No abstract available.
This study explores how school principals in elementary settings are positioned within an education context heavily influenced by the discourses and policies of neoliberalism. By targeting principals’ decision-making on school commercialism, I analyze the impact market ideologies are having in shaping principals’ understandings of their roles and identities in public education. Using a qualitative research design, I interviewed seven elementary school principals in a school district in British Columbia, Canada. The key results of this study indicate that principals are in states of “cognitive dissonance” (Festinger, 1957) as they struggle to clarify the possible or actual impacts of school commercialism on pedagogy and the management of schools. Principals express a need for stringent regulatory district policy to monitor and control partnerships between schools and corporations. In addition, principals’ positioning towards dominant neoliberal consumer discourses is diverse as they enact and describe their decision-making on school commercialism. Thus, principals cannot be positioned as fully resistant to, or reproducing of, neoliberal consumer discourses. The majority of principals seek to make compromises between their philosophy of education and any perceived consequences with corporate involvement in their schools. I conclude that notions of critical leadership may be the impetus needed to resist discursive power contexts associated with market ideologies and neoliberal policies. I have used pseudonyms to protect the identity of the people and places involved in this study.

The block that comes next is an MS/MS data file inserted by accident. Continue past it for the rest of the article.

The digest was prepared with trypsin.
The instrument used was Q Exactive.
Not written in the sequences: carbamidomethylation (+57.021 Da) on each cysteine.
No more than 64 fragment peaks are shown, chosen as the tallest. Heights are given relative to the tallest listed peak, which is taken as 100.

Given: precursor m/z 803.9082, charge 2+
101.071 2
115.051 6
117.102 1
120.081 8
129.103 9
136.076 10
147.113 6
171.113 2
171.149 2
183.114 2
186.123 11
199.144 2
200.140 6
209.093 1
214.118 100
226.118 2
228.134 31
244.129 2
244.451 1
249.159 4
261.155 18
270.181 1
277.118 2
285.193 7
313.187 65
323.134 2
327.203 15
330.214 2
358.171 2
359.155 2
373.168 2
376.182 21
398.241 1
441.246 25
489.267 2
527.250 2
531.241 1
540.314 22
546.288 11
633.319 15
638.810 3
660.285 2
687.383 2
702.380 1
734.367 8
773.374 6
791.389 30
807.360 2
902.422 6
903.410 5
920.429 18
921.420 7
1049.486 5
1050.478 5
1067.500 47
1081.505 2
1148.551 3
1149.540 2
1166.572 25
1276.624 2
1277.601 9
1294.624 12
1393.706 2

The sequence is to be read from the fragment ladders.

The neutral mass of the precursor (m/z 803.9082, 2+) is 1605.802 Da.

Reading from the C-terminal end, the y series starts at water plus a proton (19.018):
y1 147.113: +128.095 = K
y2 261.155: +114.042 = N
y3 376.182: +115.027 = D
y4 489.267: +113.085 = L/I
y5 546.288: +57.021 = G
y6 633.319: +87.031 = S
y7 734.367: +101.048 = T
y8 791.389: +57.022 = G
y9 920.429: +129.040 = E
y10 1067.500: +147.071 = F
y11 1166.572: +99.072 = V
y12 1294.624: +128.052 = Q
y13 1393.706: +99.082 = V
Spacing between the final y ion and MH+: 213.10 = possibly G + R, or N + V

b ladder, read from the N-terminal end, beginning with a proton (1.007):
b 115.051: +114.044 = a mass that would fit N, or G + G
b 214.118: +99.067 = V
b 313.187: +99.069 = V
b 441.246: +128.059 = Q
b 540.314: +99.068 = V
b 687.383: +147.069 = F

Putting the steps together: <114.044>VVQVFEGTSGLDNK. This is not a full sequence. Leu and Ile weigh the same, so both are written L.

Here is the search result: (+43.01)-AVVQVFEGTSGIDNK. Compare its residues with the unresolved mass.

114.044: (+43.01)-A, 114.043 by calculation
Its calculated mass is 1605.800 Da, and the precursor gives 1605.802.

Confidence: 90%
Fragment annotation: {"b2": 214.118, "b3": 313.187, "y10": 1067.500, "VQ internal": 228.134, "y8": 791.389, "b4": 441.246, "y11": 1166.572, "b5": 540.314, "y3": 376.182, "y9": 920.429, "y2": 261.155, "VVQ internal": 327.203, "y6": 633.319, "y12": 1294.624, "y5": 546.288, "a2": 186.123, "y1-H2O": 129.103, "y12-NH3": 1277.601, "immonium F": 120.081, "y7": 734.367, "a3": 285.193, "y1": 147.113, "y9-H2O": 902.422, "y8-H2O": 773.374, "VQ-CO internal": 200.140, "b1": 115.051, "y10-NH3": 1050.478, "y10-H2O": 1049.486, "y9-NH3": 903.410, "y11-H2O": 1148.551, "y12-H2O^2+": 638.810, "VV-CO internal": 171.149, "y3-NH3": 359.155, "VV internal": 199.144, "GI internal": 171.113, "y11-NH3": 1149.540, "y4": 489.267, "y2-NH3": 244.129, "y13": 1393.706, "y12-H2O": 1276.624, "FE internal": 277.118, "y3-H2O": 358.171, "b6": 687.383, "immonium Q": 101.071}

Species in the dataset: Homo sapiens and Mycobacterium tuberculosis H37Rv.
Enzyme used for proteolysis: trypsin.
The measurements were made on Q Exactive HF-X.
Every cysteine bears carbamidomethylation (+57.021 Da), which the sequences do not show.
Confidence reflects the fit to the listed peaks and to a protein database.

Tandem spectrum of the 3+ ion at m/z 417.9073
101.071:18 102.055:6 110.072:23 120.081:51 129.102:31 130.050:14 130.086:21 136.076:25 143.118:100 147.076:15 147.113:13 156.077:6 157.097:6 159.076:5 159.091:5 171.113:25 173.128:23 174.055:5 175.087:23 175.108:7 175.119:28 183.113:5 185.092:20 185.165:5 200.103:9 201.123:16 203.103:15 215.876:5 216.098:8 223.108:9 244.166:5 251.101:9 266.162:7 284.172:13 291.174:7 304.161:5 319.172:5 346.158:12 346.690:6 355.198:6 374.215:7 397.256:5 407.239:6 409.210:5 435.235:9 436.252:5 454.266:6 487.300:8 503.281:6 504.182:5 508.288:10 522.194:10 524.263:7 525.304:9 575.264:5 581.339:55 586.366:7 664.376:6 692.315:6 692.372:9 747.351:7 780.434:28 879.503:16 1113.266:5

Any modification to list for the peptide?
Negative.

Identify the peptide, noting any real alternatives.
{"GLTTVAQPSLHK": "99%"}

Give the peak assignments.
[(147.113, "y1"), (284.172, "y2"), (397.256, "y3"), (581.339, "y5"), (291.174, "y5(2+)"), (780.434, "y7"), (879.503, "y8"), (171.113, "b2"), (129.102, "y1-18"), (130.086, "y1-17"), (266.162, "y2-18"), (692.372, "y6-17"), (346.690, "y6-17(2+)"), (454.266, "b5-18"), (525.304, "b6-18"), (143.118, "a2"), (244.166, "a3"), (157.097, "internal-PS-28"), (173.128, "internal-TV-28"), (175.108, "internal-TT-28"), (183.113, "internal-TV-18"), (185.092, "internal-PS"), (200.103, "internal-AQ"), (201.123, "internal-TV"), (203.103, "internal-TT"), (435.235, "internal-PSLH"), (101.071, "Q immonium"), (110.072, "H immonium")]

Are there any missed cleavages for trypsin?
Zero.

I examined what it means to be Secwepemc as I engaged with the lived-experience stories of three Secewpemc community members. I tell about experiences that defined our identities that have been disrupted by colonial policies and residential schools.
Instructor, Community Health Promotion for Aboriginal Communities
Vancouver Island University